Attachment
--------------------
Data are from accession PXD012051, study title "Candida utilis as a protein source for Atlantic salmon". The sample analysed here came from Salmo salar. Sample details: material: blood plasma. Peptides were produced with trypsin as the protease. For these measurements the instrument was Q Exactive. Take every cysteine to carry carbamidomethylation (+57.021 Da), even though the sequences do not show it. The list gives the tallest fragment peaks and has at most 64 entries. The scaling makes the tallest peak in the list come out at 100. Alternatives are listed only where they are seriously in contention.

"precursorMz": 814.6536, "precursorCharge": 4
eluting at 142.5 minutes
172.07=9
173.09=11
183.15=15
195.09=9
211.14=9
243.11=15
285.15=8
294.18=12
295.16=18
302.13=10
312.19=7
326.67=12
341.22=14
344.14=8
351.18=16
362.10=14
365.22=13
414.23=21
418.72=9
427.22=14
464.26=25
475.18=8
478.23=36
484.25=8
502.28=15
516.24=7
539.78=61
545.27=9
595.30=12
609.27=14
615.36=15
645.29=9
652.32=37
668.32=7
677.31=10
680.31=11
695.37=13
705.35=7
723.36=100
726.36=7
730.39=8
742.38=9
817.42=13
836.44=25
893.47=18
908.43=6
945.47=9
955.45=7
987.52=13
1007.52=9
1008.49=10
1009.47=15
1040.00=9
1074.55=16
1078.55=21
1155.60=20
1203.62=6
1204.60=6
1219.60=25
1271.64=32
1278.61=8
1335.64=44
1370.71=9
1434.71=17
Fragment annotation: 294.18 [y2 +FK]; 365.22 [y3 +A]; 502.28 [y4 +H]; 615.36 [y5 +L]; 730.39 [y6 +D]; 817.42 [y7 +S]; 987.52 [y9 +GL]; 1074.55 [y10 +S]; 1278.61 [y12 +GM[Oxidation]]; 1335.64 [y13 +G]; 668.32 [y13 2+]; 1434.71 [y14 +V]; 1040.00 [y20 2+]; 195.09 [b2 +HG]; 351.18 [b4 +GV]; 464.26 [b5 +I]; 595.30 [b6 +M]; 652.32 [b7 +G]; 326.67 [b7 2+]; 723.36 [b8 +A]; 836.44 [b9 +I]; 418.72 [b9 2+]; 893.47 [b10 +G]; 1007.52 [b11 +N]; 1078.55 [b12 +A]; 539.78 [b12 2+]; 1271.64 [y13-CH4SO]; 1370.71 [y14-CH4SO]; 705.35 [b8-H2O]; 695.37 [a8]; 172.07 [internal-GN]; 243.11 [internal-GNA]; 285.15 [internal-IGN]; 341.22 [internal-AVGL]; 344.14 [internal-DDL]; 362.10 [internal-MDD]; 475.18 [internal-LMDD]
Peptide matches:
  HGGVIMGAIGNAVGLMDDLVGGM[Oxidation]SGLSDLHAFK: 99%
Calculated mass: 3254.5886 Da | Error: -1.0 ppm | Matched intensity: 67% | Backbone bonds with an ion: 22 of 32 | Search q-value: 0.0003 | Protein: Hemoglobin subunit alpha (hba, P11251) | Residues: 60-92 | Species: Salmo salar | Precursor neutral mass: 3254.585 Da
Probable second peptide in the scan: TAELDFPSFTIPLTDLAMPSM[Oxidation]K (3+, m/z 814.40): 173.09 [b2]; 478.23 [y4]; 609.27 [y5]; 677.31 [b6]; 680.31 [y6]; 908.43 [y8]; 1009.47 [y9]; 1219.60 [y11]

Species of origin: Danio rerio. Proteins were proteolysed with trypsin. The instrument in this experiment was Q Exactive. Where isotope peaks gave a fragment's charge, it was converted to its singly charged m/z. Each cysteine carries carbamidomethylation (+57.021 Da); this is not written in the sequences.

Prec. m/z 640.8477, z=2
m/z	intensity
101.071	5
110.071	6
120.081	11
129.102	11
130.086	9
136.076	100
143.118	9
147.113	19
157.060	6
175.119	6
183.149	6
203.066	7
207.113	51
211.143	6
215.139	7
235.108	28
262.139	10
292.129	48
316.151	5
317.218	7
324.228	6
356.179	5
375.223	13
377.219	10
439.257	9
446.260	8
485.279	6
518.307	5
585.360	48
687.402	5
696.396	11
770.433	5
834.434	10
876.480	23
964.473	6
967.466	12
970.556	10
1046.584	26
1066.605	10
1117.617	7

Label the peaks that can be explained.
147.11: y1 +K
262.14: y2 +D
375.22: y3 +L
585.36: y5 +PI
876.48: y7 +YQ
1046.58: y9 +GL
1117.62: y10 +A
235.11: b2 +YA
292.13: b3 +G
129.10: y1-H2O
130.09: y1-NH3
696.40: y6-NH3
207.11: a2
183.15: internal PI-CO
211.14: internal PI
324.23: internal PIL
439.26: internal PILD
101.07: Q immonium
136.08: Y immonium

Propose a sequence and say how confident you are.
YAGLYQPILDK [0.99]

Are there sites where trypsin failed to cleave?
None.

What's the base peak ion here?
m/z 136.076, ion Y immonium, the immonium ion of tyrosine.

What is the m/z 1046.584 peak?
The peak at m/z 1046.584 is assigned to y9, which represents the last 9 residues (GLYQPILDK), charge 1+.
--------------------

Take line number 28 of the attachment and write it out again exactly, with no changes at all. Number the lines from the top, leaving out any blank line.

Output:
502.28=15